Harvesting of corn stover (plant residues) for cellulosic ethanol production must be balanced with the requirement for returning plant residues to agricultural fields to maintain soil structure, fertility, crop protection, and other ecosystem services. High rates of corn stover removal can be associated with decreased soil organic matter (SOM) quantity and quality and increased highly erodible soil aggregate fractions. Limited data are available on the impact of stover harvesting on soil microbial communities which are critical because of their fundamental relationships with C and N cycles, soil fertility, crop protection, and stresses that might be imposed by climate change. Using fatty acid and DNA analyses, we evaluated relative changes in soil fungal and bacterial densities and fungal-to-bacterial (F:B) ratios in response to corn stover removal under no-till, rain-fed management. These studies were performed at four different US locations with contrasting soil-climatic conditions. At one location, residue removal significantly decreased F:B ratios. At this location, cover cropping significantly increased F:B ratios at the highest level of residue removal and thus may be an important practice to minimize changes in soil microbial communities where corn stover is harvested. We also found that in these no-till systems, the 0- to 5-cm depth interval is most likely to experience changes, and detectable effects of stover removal on soil microbial community structure will depend on the duration of stover removal, sampling time, soil type, and annual weather patterns. No-till practices may have limited the rate of change in soil properties associated with stover removal compared to more extensive changes reported at a limited number of tilled sites. Documenting changes in soil microbial communities with stover removal under differing soil-climatic and management conditions will guide threshold levels of stover removal and identify practices (e.g., no-till, cover cropping) that may mitigate undesirable changes in soil properties.
Net benefits of bioenergy crops, including maize and perennial grasses such as switchgrass, are a function of several factors including the soil organic carbon (SOC) sequestered by these crops. Life cycle assessments (LCA) for bioenergy crops have been conducted using models in which SOC information is usually from the top 30 to 40 cm. Information on the effects of crop management practices on SOC has been limited so LCA models have largely not included any management practice effects. In the first 9 years of a long-term C sequestration study in eastern Nebraska, USA, switchgrass and maize with best management practices had average annual increases in SOC per hectare that exceed 2 Mg C year−1 (7.3 Mg CO2 year−1) for the 0 to 150 soil depth. For both switchgrass and maize, over 50 % of the increase in SOC was below the 30 cm depth. SOC sequestration by switchgrass was twofold to fourfold greater than that used in models to date which also assumed no SOC sequestration by maize. The results indicate that N fertilizer rates and harvest management regimes can affect the magnitude of SOC sequestration. The use of uniform soil C effects for bioenergy crops from sampling depths of 30 to 40 cm across agro-ecoregions for large scale LCA is questionable.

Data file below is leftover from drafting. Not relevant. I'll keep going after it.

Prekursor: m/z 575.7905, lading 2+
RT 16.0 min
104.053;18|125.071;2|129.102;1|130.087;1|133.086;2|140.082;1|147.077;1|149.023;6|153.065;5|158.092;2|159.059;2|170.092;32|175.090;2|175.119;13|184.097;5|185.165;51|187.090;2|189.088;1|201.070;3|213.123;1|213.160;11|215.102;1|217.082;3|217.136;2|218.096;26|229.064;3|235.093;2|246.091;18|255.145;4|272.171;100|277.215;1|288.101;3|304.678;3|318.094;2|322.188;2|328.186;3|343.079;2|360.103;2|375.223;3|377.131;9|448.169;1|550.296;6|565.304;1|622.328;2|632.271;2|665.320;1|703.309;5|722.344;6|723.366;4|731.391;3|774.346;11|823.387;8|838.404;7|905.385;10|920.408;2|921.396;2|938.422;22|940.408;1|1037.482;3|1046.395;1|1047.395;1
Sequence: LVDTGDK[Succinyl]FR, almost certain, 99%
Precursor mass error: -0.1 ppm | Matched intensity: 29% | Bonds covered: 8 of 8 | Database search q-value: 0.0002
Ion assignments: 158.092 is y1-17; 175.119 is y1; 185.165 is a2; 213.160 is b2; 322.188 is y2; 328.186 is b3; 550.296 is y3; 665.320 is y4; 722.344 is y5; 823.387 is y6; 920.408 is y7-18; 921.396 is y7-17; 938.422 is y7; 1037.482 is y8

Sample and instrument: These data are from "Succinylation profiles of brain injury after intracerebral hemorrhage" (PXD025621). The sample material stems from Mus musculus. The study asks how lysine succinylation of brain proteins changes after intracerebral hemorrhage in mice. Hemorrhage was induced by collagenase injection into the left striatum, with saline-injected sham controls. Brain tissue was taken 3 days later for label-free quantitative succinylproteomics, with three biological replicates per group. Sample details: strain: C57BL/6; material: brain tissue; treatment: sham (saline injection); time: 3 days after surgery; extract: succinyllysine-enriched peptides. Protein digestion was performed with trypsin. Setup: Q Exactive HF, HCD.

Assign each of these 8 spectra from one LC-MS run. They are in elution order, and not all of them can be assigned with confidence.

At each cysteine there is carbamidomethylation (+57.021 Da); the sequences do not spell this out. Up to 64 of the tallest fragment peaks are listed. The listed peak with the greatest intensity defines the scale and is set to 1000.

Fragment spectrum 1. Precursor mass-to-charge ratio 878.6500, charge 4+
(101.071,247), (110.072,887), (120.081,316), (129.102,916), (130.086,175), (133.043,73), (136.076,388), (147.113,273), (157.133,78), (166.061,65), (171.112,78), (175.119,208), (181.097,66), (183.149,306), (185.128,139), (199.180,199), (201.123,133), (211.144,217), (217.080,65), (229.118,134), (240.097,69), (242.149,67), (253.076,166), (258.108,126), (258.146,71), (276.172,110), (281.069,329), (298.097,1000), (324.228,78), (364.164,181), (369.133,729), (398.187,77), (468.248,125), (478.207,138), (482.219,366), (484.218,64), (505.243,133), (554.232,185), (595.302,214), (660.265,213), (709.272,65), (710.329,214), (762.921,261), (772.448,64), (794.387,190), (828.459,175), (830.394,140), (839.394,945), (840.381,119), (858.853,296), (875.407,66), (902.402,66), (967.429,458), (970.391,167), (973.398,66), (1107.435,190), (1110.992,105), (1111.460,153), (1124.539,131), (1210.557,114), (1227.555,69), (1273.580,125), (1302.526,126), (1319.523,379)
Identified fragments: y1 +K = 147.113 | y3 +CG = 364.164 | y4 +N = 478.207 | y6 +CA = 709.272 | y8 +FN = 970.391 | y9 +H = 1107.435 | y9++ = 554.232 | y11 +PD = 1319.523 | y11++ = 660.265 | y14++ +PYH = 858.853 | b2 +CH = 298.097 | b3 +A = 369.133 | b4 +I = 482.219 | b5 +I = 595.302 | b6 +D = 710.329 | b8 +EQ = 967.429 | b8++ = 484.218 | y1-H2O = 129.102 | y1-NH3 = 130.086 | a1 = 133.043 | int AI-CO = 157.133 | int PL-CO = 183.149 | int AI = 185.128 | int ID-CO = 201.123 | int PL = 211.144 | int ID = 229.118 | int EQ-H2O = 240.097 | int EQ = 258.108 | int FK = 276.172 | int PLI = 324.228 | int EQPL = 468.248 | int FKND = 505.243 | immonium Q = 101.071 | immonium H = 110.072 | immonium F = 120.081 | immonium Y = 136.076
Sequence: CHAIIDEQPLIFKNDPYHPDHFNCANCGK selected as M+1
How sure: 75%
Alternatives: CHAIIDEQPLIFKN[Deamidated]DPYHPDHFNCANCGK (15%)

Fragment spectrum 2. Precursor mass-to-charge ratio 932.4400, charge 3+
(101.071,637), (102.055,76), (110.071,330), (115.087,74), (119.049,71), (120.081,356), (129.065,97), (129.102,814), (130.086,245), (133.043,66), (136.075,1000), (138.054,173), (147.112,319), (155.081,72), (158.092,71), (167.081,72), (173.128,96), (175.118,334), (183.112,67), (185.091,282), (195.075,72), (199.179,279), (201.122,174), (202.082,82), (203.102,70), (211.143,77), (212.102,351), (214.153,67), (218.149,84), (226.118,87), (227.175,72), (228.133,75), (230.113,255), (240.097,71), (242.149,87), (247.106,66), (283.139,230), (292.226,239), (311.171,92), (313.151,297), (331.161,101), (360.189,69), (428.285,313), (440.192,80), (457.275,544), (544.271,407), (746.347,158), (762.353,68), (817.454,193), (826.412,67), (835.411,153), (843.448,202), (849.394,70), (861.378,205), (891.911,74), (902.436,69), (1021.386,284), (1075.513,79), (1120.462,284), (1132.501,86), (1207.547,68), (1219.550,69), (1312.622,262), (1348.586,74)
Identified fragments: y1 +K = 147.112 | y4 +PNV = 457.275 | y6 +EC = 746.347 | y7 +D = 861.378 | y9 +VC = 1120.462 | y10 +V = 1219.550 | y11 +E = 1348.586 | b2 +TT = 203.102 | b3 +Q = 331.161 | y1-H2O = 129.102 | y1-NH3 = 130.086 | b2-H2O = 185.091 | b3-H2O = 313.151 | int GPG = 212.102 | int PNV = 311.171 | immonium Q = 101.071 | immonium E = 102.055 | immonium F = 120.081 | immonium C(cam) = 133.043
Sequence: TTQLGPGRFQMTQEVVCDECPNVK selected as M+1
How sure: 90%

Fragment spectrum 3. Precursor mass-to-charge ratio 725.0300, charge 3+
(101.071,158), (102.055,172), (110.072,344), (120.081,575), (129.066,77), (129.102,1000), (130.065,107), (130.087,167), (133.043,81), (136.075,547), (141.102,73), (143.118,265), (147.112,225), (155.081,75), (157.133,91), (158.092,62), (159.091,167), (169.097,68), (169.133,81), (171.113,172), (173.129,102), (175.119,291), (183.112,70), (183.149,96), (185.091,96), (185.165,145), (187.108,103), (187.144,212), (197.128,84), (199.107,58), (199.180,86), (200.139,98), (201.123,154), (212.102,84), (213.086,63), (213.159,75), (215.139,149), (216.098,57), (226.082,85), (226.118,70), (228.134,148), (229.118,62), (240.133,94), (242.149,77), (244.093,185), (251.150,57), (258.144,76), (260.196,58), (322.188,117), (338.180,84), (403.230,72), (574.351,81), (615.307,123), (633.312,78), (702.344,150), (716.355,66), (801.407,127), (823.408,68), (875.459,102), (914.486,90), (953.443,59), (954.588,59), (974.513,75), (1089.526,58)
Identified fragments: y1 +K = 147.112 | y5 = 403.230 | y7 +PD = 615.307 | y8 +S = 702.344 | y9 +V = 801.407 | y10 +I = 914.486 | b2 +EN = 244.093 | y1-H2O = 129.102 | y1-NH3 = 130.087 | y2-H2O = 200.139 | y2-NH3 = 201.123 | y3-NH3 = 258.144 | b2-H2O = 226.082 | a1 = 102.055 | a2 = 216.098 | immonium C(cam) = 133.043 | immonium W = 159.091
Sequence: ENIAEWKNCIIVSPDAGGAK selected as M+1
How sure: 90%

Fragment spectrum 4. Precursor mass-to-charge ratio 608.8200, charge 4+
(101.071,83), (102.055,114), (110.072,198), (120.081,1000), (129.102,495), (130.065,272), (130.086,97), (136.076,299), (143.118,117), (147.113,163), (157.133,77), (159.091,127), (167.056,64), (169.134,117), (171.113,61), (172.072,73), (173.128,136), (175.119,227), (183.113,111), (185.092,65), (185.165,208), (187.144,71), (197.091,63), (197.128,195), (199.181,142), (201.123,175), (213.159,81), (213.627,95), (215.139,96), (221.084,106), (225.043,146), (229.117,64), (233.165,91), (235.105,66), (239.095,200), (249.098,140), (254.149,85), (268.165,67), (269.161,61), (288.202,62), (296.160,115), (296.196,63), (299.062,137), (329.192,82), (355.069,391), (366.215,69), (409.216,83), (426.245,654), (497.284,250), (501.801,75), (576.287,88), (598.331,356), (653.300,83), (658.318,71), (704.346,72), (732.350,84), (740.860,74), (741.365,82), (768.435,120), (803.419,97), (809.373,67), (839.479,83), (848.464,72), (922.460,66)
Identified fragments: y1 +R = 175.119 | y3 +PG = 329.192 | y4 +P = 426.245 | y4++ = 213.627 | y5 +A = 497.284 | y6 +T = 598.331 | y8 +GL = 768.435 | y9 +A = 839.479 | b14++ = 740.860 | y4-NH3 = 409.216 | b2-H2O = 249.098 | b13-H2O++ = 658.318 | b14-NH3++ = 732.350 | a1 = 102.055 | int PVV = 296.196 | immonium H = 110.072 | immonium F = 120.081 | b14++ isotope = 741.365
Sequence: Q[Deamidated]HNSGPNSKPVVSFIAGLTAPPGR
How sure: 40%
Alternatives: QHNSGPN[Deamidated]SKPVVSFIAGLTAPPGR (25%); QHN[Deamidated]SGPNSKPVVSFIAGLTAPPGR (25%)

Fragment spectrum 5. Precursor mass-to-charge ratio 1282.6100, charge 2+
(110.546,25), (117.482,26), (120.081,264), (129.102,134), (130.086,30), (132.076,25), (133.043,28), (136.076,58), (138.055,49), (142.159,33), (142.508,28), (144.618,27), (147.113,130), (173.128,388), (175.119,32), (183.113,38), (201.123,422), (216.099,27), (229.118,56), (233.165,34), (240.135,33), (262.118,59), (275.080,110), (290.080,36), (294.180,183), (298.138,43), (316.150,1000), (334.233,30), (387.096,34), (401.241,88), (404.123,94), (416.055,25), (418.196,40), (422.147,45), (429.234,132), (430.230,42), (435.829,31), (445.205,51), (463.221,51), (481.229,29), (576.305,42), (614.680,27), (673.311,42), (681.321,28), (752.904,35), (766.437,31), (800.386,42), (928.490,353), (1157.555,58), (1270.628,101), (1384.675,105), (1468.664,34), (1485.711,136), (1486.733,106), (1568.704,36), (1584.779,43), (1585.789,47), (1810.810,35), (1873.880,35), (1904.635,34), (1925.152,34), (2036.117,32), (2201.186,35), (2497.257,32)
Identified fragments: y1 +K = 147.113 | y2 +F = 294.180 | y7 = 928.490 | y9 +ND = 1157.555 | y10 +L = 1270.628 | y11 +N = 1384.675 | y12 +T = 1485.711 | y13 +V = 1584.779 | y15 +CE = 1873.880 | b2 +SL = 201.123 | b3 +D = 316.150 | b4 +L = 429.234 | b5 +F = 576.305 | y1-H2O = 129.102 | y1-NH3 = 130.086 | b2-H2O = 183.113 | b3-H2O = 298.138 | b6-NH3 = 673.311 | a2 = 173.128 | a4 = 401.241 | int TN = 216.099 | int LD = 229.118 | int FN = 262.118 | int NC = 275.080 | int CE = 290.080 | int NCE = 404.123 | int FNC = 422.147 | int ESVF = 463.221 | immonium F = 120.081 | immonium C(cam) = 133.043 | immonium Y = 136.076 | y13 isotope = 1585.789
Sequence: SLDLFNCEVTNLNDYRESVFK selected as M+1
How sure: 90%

Crop intensification is often thought to increase greenhouse gas (GHG) emissions, but studies in which crop management is optimized to exploit crop yield potential are rare. We conducted a field study in eastern Nebraska, USA to quantify GHG emissions, changes in soil organic carbon (SOC) and the net global warming potential (GWP) in four irrigated systems: continuous maize with recommended best management practices (CC-rec) or intensive management (CC-int) and maize–soybean rotation with recommended (CS-rec) or intensive management (CS-int). Grain yields of maize and soybean were generally within 80–100% of the estimated site yield potential. Large soil surface carbon dioxide (CO2) fluxes were mostly associated with rapid crop growth, high temperature and high soil water content. Within each crop rotation, soil CO2 efflux under intensive management was not consistently higher than with recommended management. Owing to differences in residue inputs, SOC increased in the two continuous maize systems, but decreased in CS-rec or remained unchanged in CS-int. N2O emission peaks were mainly associated with high temperature and high soil water content resulting from rainfall or irrigation events, but less clearly related to soil NO3-N levels. N2O fluxes in intensively managed systems were only occasionally greater than those measured in the CC-rec and CS-rec systems. Fertilizer-induced N2O emissions ranged from 1.9% to 3.5% in 2003, from 0.8% to 1.5% in 2004 and from 0.4% to 0.5% in 2005, with no consistent differences among the four systems. All four cropping systems where net sources of GHG. However, due to increased soil C sequestration continuous maize systems had lower GWP than maize–soybean systems and intensive management did not cause a significant increase in GWP. Converting maize grain to ethanol in the two continuous maize systems resulted in a net reduction in life cycle GHG emissions of maize ethanol relative to petrol-based gasoline by 33–38%. Our study provided evidence that net GHG emissions from agricultural systems can be kept low when management is optimized toward better exploitation of the yield potential. Major components for this included (i) choosing the right combination of adopted varieties, planting date and plant population to maximize crop biomass productivity, (ii) tactical water and nitrogen (N) management decisions that contributed to high N use efficiency and avoided extreme N2O emissions, and (iii) a deep tillage and residue management approach that favored the build-up of soil organic matter from large amounts of crop residues returned.